CRIMINAL was a mega-hit long before the genre of true-crime took off in podcasting. On this episode, Manoush and Jen talk to the show's co-creators, Phoebe Judge and Lauren Spohrer, about quitting their stable public radio jobs to start a company (sound familiar?), managing each other's quirks, and saying 'no' to the many business opportunities that come their way. This duo has great advice for anyone trying to manage a partnership, balance creativity with bill paying, or just stay to one's weirdo self. GO DEEPER: A deep dive into the messy relationship between true crime podcasts and justice. How Phoebe and Lauren get it done from Raleigh's The New & Observer. The New Yorker article on the new golden age of podcast storytelling. Guy Raz's mega-entrepreneur podcast in the New York Times. The Future of Voice and the Implications for News from Reuters. It's a bear market for some podcast shops. More acronyms: PRX (of which Radiotopia is a branch) merges with PRI (think The World). Help someone discover the joy of listening by sharing Gretchen Rubin's free Gift of Podcast instructions. Btw, the SEC has a new guide to ICOs. And Crypto is crashing. Who You’ll Hear: Manoush Zomorodi (@Manoushz), Jen Poyant (@jpoyant), Phoebe Judge co-creator and host of Criminal (@PhoebeVJudge), Lauren Spohrer cocreator of Criminal (@laurenspohrer)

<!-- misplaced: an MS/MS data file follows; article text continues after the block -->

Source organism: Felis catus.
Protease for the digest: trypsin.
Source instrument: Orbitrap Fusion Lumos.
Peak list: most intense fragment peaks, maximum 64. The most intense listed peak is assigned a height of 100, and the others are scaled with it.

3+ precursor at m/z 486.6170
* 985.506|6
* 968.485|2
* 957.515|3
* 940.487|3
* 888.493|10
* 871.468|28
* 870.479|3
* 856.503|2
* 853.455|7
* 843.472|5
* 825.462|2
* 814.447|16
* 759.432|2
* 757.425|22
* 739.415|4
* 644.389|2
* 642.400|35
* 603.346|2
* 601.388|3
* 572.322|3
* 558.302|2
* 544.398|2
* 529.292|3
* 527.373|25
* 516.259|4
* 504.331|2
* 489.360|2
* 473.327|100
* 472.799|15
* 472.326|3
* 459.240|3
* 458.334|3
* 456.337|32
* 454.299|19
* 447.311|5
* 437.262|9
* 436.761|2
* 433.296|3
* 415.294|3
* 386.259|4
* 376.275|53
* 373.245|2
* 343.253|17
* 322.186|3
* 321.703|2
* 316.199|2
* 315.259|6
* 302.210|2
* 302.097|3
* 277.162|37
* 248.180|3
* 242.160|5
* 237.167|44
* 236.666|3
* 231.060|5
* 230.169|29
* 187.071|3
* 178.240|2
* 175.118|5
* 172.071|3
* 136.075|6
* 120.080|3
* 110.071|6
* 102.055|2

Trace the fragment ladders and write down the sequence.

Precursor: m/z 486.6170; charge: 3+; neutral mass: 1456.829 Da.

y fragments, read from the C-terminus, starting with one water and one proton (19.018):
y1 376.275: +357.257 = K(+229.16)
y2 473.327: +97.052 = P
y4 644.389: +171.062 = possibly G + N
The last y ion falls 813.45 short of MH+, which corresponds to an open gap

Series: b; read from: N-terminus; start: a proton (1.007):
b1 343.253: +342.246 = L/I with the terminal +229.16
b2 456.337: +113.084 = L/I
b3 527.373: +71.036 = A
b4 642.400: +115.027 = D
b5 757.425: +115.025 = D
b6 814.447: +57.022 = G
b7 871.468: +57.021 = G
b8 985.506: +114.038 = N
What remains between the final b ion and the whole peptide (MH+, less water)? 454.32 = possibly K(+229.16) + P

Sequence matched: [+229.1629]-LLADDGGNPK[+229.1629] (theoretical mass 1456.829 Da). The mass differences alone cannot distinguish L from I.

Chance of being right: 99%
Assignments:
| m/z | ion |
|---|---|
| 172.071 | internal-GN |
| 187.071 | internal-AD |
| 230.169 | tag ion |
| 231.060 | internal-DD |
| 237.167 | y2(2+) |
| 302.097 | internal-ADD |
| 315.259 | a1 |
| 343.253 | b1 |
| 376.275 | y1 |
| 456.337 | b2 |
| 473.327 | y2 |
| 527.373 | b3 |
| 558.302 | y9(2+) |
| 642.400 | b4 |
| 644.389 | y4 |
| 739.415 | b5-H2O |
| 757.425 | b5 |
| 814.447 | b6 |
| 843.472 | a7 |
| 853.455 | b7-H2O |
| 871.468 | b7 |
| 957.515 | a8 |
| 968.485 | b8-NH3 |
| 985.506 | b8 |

This week, we explain how the ZigZag inbox works and Manoush answers two very special letters: one from a listener with an unusual financial frustration and another who has an existential entrepreneurial query. Because in the daily cacophony of signals, email sometimes shines through as a place to get the news and information we want from people and sources we trust. GO DEEPER: A study about our email habits finds half of us achieve in-box zero. The SEC says tokens are securities (we think). That unnerving New York Times expose about how Facebook handles crises. Manoush was in GQ talking about the importance of boredom. How about a Fair Credit Reporting Act to make platforms more accountable? The BBC's look at how (and why) people in India, Kenya, and Nigeria interact with fake news. Another journalism experiment with a radical membership engagement model: The Correspondent. Who You’ll Hear: Manoush Zomorodi @manoushz and ZigZag listeners!